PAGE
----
The United States is a Pacific power and intends to stay a Pacific power. We are not withdrawing. We are intensifying our interest, despite the problems that we suffered in South Vietnam.

Certainly we have a Governor here who can tell us what our interests are in the Pacific. I look forward to having the testimony from both of our very distinguished witnesses this morning. Senator SPARKMAN. Senator Clark?

OPENING REMARKS OF SENATOR CLARK

Senator CLARK. Mr. Chairman, I have no statement, except just to say in passing I join with you and Senator Percy in saying we are very pleased to have two most distinguished Governors here.

I have had occasion to meet and work with both of them. I know that they will represent the views of the Governors of many States because they are both very closely in touch with the national issues as well as the State issues. We are delighted to have you here and pleased to have your testimony.

Senator SPARKMAN. We have copies of the prepared statement of Governor Evans. Governor Lamm, I understand you do not have a prepared statement.

Let me say, Governor Evans, your statement will be printed in the record in full. You may present it as you see fit.

STATEMENT OF HON. DANIEL J. EVANS, GOVERNOR OF
WASHINGTON

Governor EVANS. Thank you, Mr. Chairman.

Mr. Chairman, I do appreciate this opportunity to appear. I will attempt to summarize the written statement, particularly in the specific recommendations made in the latter part of that statement; but to precede that by saying that it would be somewhat presumptuous of a Governor involved as we are in domestic policy and the issues of our State to present to you a global view of American foreign policy. I think there are, as the chairman has pointed out in his introductory remarks, some quite specific areas where Governors have had and are having an influence on potential foreign policy, particularly that of the future.

PROBLEMS OF THE PACIFIC RIM

I will attempt to deal with the problems of the Pacific rim. As a Governor of a Pacific rim State, and one who has visited the Far East, including the People's Republic of China, and a number of other areas in recent years, and that does include the Siberian regions of the Soviet Union, let me confine my remarks to that part of the world.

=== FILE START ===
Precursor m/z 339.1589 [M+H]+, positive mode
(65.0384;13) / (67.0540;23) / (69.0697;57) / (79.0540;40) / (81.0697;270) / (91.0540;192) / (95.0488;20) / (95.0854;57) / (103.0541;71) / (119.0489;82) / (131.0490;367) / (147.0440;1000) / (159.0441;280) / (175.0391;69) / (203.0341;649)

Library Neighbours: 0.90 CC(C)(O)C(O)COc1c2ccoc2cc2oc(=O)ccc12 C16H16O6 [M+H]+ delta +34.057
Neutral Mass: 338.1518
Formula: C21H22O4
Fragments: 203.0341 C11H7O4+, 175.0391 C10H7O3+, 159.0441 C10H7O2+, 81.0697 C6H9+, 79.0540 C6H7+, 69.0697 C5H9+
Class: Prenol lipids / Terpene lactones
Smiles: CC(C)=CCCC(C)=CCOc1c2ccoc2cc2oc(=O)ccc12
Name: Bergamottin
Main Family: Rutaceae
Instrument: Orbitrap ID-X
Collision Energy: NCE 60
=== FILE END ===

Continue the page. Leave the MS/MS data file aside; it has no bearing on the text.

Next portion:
I might say in passing that two-way foreign trade of the State of Washington has increased at a very rapid rate during the course of the last decade or more. From 10 years ago, at about a $2 billion annual foreign trade, we have come to 1975 where our two-way foreign trade exceeded $12 billion, which is more than the foreign trade of many fairly good sized nations of the world; more, for instance, than Austria and other countries of similar size.

So we believe our future-the economic future, the job futureof our State depends very heavily on the relationships we have with other countries, and particularly the countries of the Far East. Over half the world population is in Asia. Japan, China, the Soviet Union are all Asian powers.

Our capital investments are still not large in the Pacific rim, but it is interesting to note that recent statistics indicate that the trade with East Asian and South Asian countries is larger than our trade with the Common Market countries. So we are already at a point. where the significance of the Pacific rim is quite apparent to the United States.

That is in contrast, of course, with our traditions-our traditions of our own culture, our own background, our revolutionary heritageall of which tend to point to Western Europe as an important element in our foreign policy. But I think that in the remainder of this

century and the beginning of the next century we are much more likely to be dealing not with the problems of political ideology but, more accurately, the central problems of poverty, of low agricultural productivity in some areas, hunger, disease, high infant mortality rates, which paradoxically seem to lead to high birth rates. All of those have immense future potential for the foreign policy of the United States.

POPULATION

No country on this planet has solved its population problems in this century without first substantially solving its poverty problems. The population grows simply in order to provide sufficient insurance against childhood deaths so that some will live to maturity and to provide the social security for those parents who have no other way of living in their old age, other than through the efforts of their children, however many live to adulthood.